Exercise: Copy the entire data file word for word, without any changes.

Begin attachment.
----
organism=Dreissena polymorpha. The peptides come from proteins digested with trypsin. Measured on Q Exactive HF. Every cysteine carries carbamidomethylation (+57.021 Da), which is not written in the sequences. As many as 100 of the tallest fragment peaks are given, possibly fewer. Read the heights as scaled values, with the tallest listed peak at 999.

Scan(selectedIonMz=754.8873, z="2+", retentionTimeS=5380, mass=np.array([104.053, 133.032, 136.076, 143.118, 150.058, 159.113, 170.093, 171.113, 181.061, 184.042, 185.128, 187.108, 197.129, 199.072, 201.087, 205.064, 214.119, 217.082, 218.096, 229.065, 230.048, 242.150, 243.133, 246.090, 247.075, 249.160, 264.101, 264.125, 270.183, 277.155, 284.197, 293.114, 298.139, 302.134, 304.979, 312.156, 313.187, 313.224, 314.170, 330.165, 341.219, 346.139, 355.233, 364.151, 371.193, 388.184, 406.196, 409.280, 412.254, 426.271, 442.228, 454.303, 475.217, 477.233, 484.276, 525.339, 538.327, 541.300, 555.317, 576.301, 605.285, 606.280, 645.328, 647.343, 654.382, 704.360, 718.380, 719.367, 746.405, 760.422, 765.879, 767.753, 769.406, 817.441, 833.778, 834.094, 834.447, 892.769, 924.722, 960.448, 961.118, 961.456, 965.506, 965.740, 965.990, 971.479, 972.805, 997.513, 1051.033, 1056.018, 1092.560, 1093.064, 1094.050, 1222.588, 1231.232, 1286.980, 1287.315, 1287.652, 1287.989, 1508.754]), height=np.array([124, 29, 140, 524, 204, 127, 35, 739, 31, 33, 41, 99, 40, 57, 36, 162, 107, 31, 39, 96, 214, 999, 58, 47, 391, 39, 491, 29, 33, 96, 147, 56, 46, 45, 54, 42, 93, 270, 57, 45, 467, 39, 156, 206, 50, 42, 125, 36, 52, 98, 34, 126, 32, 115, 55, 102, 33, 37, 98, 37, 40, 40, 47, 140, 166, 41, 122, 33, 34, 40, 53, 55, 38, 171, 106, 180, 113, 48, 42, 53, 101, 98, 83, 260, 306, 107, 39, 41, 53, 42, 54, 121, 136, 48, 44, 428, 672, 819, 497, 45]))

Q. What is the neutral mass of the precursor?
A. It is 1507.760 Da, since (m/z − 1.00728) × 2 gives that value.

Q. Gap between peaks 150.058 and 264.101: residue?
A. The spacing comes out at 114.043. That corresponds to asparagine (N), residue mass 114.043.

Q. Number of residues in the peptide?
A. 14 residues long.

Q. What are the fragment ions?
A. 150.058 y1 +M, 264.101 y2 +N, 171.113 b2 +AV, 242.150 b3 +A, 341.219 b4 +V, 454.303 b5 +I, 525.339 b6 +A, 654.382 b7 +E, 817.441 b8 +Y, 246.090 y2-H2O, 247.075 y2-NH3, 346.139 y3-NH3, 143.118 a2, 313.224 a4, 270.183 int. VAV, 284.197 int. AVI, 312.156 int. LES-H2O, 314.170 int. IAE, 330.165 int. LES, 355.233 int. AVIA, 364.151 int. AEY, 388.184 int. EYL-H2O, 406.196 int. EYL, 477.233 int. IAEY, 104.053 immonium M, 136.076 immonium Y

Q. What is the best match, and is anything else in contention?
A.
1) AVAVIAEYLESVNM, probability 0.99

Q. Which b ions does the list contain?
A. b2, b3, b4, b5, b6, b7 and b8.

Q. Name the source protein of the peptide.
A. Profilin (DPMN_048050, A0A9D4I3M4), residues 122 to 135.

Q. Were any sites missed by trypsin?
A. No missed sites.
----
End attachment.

organism=Dreissena polymorpha. The peptides come from proteins digested with trypsin. Measured on Q Exactive HF. Every cysteine carries carbamidomethylation (+57.021 Da), which is not written in the sequences. As many as 100 of the tallest fragment peaks are given, possibly fewer. Read the heights as scaled values, with the tallest listed peak at 999.

Scan(selectedIonMz=754.8873, z="2+", retentionTimeS=5380, mass=np.array([104.053, 133.032, 136.076, 143.118, 150.058, 159.113, 170.093, 171.113, 181.061, 184.042, 185.128, 187.108, 197.129, 199.072, 201.087, 205.064, 214.119, 217.082, 218.096, 229.065, 230.048, 242.150, 243.133, 246.090, 247.075, 249.160, 264.101, 264.125, 270.183, 277.155, 284.197, 293.114, 298.139, 302.134, 304.979, 312.156, 313.187, 313.224, 314.170, 330.165, 341.219, 346.139, 355.233, 364.151, 371.193, 388.184, 406.196, 409.280, 412.254, 426.271, 442.228, 454.303, 475.217, 477.233, 484.276, 525.339, 538.327, 541.300, 555.317, 576.301, 605.285, 606.280, 645.328, 647.343, 654.382, 704.360, 718.380, 719.367, 746.405, 760.422, 765.879, 767.753, 769.406, 817.441, 833.778, 834.094, 834.447, 892.769, 924.722, 960.448, 961.118, 961.456, 965.506, 965.740, 965.990, 971.479, 972.805, 997.513, 1051.033, 1056.018, 1092.560, 1093.064, 1094.050, 1222.588, 1231.232, 1286.980, 1287.315, 1287.652, 1287.989, 1508.754]), height=np.array([124, 29, 140, 524, 204, 127, 35, 739, 31, 33, 41, 99, 40, 57, 36, 162, 107, 31, 39, 96, 214, 999, 58, 47, 391, 39, 491, 29, 33, 96, 147, 56, 46, 45, 54, 42, 93, 270, 57, 45, 467, 39, 156, 206, 50, 42, 125, 36, 52, 98, 34, 126, 32, 115, 55, 102, 33, 37, 98, 37, 40, 40, 47, 140, 166, 41, 122, 33, 34, 40, 53, 55, 38, 171, 106, 180, 113, 48, 42, 53, 101, 98, 83, 260, 306, 107, 39, 41, 53, 42, 54, 121, 136, 48, 44, 428, 672, 819, 497, 45]))

Q. What is the neutral mass of the precursor?
A. It is 1507.760 Da, since (m/z − 1.00728) × 2 gives that value.

Q. Gap between peaks 150.058 and 264.101: residue?
A. The spacing comes out at 114.043. That corresponds to asparagine (N), residue mass 114.043.

Q. Number of residues in the peptide?
A. 14 residues long.

Q. What are the fragment ions?
A. 150.058 y1 +M, 264.101 y2 +N, 171.113 b2 +AV, 242.150 b3 +A, 341.219 b4 +V, 454.303 b5 +I, 525.339 b6 +A, 654.382 b7 +E, 817.441 b8 +Y, 246.090 y2-H2O, 247.075 y2-NH3, 346.139 y3-NH3, 143.118 a2, 313.224 a4, 270.183 int. VAV, 284.197 int. AVI, 312.156 int. LES-H2O, 314.170 int. IAE, 330.165 int. LES, 355.233 int. AVIA, 364.151 int. AEY, 388.184 int. EYL-H2O, 406.196 int. EYL, 477.233 int. IAEY, 104.053 immonium M, 136.076 immonium Y

Q. What is the best match, and is anything else in contention?
A.
1) AVAVIAEYLESVNM, probability 0.99

Q. Which b ions does the list contain?
A. b2, b3, b4, b5, b6, b7 and b8.

Q. Name the source protein of the peptide.
A. Profilin (DPMN_048050, A0A9D4I3M4), residues 122 to 135.

Q. Were any sites missed by trypsin?
A. No missed sites.